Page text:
NASA team finds new way to spot osteoporosis early

London: NASA scientists have developed a new test which they claim can spot osteoporosis bone loss at the earliest stages of the painful disease.

Currently, the condition can go undetected for years and may only be diagnosed with scans after weakening of the bones has led to a fracture.

But the new test, designed partly with astronauts in mind as they too can suffer bone loss due to the microgravity of space, looks for traces of bone calcium in the urine.

Developed by a team at the Arizona State University along with the US space agency, the test analyses calcium isotopes - different atoms of the element calcium, derived from bone and each with their own specific number of neutrons.

The balance or abundance of these different isotopes changes when bone is destroyed and formed and can therefore indicate early changes in bone density, the BBC reported.

To put it to the test, the researchers studied a dozen healthy volunteers whom they confined to bed rest for 30 days.

It was able to detect bone loss after as little as one week of bed rest -- long before changes in bone density would be detectable on conventional DXA scans, the team reported in the journal Proceedings of the National Academy of Sciences.

And, unlike other biochemical tests for bone loss that look for blood markers of increased bone turnover, it can give a direct measure of net bone loss, they said.

Lead researcher Prof Ariel Anbar said: "The next step is to see if it works as expected in patients with bone-altering diseases. That would open the door to clinical applications."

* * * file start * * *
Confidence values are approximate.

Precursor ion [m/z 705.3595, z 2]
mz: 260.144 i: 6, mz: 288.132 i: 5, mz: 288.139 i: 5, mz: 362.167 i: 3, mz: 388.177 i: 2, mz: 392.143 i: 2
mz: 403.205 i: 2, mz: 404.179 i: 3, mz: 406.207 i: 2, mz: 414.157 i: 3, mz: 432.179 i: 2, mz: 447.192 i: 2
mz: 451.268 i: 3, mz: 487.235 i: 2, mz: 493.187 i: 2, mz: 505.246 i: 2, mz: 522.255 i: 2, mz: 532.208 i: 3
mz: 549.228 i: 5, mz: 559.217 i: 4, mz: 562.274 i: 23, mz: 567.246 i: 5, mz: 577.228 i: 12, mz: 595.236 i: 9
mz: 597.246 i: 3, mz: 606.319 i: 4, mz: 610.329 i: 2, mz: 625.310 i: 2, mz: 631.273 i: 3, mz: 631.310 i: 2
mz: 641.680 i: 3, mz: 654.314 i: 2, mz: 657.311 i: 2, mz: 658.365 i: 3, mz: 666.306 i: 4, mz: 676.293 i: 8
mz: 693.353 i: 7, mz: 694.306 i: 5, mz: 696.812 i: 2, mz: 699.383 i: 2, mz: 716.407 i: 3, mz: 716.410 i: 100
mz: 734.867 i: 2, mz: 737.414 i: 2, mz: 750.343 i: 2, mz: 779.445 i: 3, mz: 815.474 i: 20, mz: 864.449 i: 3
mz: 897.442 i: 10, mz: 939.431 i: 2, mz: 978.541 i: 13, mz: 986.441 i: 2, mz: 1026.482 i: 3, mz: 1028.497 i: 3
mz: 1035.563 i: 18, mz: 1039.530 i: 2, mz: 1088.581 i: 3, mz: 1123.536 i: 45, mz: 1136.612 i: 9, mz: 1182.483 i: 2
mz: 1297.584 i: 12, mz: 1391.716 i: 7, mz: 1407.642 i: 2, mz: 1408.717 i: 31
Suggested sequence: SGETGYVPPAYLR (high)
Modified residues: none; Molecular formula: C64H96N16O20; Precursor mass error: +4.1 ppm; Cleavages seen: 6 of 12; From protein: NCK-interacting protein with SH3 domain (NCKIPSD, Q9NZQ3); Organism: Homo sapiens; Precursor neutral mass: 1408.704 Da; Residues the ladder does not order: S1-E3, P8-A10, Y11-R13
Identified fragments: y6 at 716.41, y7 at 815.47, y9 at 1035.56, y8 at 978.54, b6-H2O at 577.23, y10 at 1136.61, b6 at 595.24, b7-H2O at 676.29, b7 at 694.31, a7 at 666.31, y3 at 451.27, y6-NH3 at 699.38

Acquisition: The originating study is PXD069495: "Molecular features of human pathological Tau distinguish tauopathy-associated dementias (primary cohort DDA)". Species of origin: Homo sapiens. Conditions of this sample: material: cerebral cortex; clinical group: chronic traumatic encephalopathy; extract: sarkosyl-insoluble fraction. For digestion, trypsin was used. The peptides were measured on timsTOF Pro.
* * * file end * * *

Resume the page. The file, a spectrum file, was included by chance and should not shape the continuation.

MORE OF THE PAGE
As well as being useful for diagnosing osteoporosis, the researchers said the test could help with monitoring other diseases that affect the bones, including cancer.

Nasa nutritionist Scott Smith said: "Nasa conducted these studies because astronauts in microgravity experience skeletal unloading and suffer bone loss. It`s one of the major problems in human spaceflight, and we need to find better ways to monitor and counteract it."

"It is always exciting to see new techniques being developed with the potential to increase our understanding of the evolution and mechanism of bone disease," said Dr Nicola Peel of the National Osteoporosis Society in the UK.

"This approach is very interesting and appears to have potential to detect very early changes of bone loss. This could therefore have a future role in the clinical evaluation of patients."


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